Hopefully I don’t need to explain why this concept is important, but this value does change with time. When you first start off training you can practically just look at weights and get stronger, but once you’ve been lifting for a while it takes a little more effort to keep putting weight on the bar.
Which brings us to our next big point:
THE BEGINNER VS. THE ADVANCED ATHLETE
I think the real beauty of the minimal adaptable load shows through when considering how you go about training a beginner vs. a more advanced athlete.
Since the beginner has a lower training age it won’t take nearly as much stress/load to improve a given fitness quality. The more advanced athlete with an older training age, on the other hand, will require significant stress/loading to improve a given fitness quality.
For example, take a freshman in high school who hasn’t touched weights once his entire life and an all american going into his senior year of college. Different scenarios?
You bet your ass they are.
And that has to show through in their programming.
The beginner can afford to train several different fitness qualities at once because it doesn’t take much loading to incur a positive adaptation. For example, let’s say it takes 300 lbs of volume (and this is a completely arbritrary number) for him to see improvement in maximal strength. That’s not much at all, so you can afford to go after multiple qualities at once.
The advanced athlete, on the other hand, might need 10,000 lbs of volume (again, made up number) to see progress. Thus, he needs to periodize his programming to focus on one fitness quality at a time. He cannot train max strength, strength speed, and speed strength simultaneously because it’ll be impossible to make progress in any category. If he actually did perform the necessary amount of loading in each category he’d be so overtrained that he’d get worse.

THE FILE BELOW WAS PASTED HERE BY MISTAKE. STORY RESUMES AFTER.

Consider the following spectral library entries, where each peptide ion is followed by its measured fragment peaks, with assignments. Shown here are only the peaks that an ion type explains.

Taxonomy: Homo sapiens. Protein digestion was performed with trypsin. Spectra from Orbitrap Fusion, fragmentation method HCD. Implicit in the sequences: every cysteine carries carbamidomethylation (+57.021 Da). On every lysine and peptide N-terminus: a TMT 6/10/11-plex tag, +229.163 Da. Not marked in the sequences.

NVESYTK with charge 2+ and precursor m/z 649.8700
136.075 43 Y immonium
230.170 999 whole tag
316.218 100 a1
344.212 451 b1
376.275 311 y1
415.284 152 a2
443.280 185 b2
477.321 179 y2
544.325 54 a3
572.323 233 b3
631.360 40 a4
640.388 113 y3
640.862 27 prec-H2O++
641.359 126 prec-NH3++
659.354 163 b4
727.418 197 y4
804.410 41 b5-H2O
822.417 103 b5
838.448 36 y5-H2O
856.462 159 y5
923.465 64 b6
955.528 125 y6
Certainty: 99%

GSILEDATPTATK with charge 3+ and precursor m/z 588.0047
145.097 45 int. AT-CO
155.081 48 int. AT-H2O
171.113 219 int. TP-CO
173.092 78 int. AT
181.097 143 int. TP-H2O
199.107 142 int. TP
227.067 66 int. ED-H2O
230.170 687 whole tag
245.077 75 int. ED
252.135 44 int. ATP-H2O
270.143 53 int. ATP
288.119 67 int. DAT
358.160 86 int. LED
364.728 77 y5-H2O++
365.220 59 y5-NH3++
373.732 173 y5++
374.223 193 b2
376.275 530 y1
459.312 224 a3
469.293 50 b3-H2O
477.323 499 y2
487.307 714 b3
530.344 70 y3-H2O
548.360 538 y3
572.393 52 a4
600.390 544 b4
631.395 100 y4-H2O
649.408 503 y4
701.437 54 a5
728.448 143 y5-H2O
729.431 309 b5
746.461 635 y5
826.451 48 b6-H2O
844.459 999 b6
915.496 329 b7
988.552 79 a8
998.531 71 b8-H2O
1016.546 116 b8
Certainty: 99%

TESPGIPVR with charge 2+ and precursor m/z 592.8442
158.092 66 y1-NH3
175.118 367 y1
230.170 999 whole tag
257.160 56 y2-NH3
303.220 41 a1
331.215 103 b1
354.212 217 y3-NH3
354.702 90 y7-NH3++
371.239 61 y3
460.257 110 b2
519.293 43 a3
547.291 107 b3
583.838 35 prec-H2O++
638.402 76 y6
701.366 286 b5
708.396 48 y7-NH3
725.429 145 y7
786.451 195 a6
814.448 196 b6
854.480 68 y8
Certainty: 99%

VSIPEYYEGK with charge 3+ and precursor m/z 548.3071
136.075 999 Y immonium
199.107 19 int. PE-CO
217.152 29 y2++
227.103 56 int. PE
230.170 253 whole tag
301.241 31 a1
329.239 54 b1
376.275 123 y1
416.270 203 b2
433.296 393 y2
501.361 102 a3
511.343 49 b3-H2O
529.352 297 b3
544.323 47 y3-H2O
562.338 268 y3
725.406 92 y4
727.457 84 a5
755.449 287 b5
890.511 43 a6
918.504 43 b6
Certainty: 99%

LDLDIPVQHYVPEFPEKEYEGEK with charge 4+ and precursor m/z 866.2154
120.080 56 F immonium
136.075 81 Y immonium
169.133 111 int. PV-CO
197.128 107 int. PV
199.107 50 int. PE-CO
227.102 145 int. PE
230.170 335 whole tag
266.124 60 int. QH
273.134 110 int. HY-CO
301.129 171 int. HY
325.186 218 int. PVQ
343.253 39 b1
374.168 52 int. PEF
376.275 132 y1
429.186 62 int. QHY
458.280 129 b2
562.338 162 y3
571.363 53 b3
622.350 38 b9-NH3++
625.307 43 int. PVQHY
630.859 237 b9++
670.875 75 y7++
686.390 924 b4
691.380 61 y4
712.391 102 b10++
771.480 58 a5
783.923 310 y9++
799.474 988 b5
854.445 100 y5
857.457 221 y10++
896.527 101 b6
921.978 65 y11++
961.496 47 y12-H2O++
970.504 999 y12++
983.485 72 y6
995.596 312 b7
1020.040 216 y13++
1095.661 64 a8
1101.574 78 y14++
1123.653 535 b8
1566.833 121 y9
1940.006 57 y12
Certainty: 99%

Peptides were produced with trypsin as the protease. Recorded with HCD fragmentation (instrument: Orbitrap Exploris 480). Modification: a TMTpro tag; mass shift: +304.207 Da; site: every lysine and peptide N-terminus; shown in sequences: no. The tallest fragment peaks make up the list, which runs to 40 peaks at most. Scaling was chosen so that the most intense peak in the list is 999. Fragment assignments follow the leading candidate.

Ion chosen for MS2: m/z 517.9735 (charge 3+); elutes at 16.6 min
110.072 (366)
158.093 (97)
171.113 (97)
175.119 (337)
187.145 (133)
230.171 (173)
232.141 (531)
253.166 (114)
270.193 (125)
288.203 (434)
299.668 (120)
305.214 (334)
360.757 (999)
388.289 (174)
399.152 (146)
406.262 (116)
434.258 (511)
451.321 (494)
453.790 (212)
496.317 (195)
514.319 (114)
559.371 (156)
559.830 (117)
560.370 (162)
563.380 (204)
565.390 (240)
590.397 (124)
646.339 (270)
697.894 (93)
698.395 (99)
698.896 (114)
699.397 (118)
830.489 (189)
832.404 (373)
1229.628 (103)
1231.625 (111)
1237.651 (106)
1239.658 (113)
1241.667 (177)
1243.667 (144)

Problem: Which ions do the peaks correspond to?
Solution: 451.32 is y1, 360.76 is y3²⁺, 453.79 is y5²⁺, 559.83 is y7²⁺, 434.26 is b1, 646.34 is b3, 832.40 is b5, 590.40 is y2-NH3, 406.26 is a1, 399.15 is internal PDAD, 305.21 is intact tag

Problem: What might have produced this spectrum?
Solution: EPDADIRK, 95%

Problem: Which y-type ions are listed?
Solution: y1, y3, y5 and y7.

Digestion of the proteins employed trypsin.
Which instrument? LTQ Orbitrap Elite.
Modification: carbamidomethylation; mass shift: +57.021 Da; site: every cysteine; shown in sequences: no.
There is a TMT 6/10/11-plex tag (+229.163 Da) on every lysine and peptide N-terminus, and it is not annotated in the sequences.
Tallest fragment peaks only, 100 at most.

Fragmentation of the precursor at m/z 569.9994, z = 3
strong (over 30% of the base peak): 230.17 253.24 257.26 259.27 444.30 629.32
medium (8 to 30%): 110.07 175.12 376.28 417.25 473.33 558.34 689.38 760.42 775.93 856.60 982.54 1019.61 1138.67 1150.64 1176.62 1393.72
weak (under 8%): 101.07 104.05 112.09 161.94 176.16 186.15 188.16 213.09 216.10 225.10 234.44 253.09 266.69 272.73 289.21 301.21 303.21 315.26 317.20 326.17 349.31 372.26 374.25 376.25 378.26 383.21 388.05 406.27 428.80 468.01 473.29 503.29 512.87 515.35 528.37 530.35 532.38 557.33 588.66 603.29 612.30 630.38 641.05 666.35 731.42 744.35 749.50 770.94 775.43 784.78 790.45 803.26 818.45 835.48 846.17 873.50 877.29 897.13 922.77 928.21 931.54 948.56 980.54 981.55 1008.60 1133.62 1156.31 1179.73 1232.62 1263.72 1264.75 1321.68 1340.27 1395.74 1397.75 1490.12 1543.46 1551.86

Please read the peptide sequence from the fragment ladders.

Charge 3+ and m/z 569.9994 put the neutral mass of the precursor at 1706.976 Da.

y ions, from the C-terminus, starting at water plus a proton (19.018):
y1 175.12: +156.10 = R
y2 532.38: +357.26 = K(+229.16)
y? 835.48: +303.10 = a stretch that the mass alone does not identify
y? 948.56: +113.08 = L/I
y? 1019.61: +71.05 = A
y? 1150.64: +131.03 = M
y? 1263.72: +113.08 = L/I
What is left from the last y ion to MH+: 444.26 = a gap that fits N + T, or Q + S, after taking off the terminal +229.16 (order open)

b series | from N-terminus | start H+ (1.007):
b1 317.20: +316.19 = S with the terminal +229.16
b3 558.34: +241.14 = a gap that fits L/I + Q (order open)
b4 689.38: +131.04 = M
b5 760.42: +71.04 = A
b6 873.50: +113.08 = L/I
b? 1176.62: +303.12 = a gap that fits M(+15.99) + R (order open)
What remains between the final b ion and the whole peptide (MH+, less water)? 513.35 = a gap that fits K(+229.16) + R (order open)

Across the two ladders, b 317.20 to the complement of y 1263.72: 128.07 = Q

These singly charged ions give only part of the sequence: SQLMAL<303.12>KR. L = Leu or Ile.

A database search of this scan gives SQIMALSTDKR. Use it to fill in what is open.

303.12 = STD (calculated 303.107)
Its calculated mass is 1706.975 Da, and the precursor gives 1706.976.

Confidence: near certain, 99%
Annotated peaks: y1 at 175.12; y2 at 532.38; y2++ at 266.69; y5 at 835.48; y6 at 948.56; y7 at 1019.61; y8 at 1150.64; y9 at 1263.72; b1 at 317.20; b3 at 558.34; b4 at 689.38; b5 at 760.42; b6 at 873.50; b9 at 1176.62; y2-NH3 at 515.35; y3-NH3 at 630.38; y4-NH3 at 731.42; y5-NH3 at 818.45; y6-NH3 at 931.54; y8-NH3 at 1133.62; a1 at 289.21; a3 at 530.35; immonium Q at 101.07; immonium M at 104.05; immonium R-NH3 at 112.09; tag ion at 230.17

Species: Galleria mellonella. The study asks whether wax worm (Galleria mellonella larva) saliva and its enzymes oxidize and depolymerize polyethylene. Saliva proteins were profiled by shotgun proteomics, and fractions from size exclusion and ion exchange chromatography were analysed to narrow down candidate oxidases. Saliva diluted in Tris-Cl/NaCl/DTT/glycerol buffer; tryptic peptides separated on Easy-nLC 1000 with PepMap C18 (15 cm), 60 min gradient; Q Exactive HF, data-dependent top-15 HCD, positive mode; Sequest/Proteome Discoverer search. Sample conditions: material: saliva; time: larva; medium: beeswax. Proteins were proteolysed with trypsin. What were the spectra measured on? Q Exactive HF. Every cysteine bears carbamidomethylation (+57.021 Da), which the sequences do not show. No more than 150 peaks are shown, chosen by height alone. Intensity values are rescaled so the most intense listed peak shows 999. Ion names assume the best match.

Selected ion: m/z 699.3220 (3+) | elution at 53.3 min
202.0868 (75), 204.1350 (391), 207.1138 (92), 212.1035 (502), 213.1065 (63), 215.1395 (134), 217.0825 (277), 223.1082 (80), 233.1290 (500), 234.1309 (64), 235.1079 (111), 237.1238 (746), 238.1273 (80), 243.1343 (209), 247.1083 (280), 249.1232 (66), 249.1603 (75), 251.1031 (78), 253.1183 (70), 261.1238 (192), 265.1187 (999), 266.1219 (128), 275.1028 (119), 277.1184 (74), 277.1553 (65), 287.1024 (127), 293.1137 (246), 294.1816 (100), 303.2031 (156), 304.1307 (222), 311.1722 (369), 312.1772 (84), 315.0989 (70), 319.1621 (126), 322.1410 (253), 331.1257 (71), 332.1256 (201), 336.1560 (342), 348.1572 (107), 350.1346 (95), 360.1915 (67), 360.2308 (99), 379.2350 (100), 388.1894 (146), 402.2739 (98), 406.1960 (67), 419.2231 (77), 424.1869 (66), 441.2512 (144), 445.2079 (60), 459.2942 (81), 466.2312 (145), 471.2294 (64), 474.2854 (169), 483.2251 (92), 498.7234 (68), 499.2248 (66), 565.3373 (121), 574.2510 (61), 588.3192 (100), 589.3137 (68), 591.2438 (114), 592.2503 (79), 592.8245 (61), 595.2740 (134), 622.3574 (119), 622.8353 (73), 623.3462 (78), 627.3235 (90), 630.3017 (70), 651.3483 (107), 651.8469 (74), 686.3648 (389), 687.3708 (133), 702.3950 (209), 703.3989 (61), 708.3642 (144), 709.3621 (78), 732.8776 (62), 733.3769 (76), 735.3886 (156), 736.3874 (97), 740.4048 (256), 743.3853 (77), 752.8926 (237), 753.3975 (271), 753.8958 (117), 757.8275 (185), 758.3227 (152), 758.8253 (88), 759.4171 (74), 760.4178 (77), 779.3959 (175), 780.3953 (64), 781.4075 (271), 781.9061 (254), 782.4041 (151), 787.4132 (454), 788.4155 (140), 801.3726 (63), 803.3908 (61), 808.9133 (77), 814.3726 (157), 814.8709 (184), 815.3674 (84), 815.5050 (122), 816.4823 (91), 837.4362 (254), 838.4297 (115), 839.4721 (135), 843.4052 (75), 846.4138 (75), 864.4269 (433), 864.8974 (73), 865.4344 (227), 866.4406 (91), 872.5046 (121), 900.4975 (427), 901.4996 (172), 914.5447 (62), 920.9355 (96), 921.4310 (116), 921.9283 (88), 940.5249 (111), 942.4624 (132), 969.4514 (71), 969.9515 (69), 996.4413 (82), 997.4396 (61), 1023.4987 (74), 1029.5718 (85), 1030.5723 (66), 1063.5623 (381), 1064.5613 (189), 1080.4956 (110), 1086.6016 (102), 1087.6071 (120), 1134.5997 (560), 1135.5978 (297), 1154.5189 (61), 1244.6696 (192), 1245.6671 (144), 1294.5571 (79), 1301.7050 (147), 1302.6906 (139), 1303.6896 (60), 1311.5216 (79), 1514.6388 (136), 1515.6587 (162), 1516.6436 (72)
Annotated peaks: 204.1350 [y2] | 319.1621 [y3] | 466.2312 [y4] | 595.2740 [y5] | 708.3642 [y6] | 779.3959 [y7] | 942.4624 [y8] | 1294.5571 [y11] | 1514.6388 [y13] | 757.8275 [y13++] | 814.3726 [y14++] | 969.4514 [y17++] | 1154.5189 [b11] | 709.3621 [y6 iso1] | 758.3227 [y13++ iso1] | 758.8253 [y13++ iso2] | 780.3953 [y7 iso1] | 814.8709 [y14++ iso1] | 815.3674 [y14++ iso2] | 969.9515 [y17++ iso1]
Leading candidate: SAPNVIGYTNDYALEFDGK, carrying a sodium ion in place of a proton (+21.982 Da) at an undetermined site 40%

KEEPING TRACK OF TRAINING
The other important thing to note is that you should be keeping track of your training (and your athletes training if you’re a coach).
If you don’t have these numbers, then how are you ever going to appropriately monitor training from month to month, and year to year.
For example, let’s say you hit a 3 month block aimed at improving your deadlift. At the end of those three months you retest and see very minimal gains. What should you do next?
Well…you should consult you’re training log. Look at volume, look at intensity, look at how many different fitness qualities you’re attempting to train at once etc. In essence, bury yourself in the numbers and figure out where your program is coming up short.
Granted, there are other variables to consider as well: nutrition, total allostatic load etc. But having a training log is an invaluable tool when it comes time to making consistent progress over the long haul.
While we touched on some bigger concepts in today’s article, here are the three major takeaways I hope you have:
1. Identify your and/or your athletes training age because it will have a big impact on how you approach programming for them.
2. Keep track of your and/or your athletes training with a detailed training log because it gives you invaluable data on training volume etc.
3. Begin thinking in terms of the minimal adaptable load (i.e. how much volume needs to be lifted over x amount of time for me to see gains in y lift).
As always, feel free to post questions, comments, concerns and/or pictures of people curling in the squat rack below.